​New system for monitoring health of guide dogs

Researchers from North Carolina State University have developed technology that enables visually impaired people to monitor the vital signs of their guide dogs.

The study, which was presented this week at the International Congress on Animal Computer Interaction, builds on previous work the team had done on measuring canine vital signs. With the addition of nonvisual feedback via the handle of the dog’s harness, the system can now relay that health information back to the handler in real-time.

The guide dog harness handle contains electronics that allow users to monitor the breathing and heart rate of their dogs.
The guide dog harness handle contains electronics that allow users to monitor the breathing and heart rate of their dogs.

Two vibrating motors are embedded in the harness handle. The first is by the handler’s thumb, and pulses in time with dog’s heart rate. The second, located by the fifth finger, vibrates in synch with the dog’s breathing, increasing in intensity as the respiration rate goes up.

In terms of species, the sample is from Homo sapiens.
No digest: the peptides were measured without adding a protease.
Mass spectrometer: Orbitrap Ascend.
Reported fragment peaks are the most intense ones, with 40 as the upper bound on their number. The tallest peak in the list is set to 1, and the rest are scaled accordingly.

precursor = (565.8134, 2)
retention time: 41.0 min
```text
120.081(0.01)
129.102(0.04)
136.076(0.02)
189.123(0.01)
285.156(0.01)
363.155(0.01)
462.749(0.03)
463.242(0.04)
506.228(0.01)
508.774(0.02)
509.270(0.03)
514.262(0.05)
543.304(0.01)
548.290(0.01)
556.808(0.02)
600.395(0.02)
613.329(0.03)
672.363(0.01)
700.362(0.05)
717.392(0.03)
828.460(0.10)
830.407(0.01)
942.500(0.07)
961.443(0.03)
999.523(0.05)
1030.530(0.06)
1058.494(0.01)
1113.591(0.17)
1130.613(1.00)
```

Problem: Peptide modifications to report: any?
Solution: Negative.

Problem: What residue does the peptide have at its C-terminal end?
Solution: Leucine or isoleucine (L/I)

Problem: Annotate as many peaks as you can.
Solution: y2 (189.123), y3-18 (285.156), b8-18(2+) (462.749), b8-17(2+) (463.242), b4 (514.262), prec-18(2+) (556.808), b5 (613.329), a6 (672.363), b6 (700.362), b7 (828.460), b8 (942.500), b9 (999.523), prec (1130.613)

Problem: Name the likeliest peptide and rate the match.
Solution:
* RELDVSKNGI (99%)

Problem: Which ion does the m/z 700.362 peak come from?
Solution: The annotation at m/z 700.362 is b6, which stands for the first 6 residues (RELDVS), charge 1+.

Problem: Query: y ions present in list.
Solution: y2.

“Our goal is to let guide dog handlers know when their dogs are stressed or anxious,” says Sean Mealin, a PhD student at NC State and lead author of the paper.

“This is important because it is widely believed that stress is a significant contributing factor to early retirement of guide dogs and other service animals. The technology may also be able to help handlers detect other health problems, such as symptoms of heat exhaustion.”

Sean Mealin and Simba, using a traditional guide dog harness and handle.
Sean Mealin and Simba, using a traditional guide dog harness and handle.

The work carries particular weight for Mealin, who is himself blind and works alongside his own guide dog, Simba. So far, the prototype handle has been tested using simulated heart rate and respiratory data, and was found to be effective at accurately conveying information to users.

“We’re refreshing the design and plan to do additional testing with guide-dog handlers,” said David Roberts, an assistant professor of computer science at NC State and co-author of the paper.

“Our ultimate goal is to provide technology that can help both guide dogs and their people. That won’t be in the immediate future, but we’re optimistic that we’ll get there.”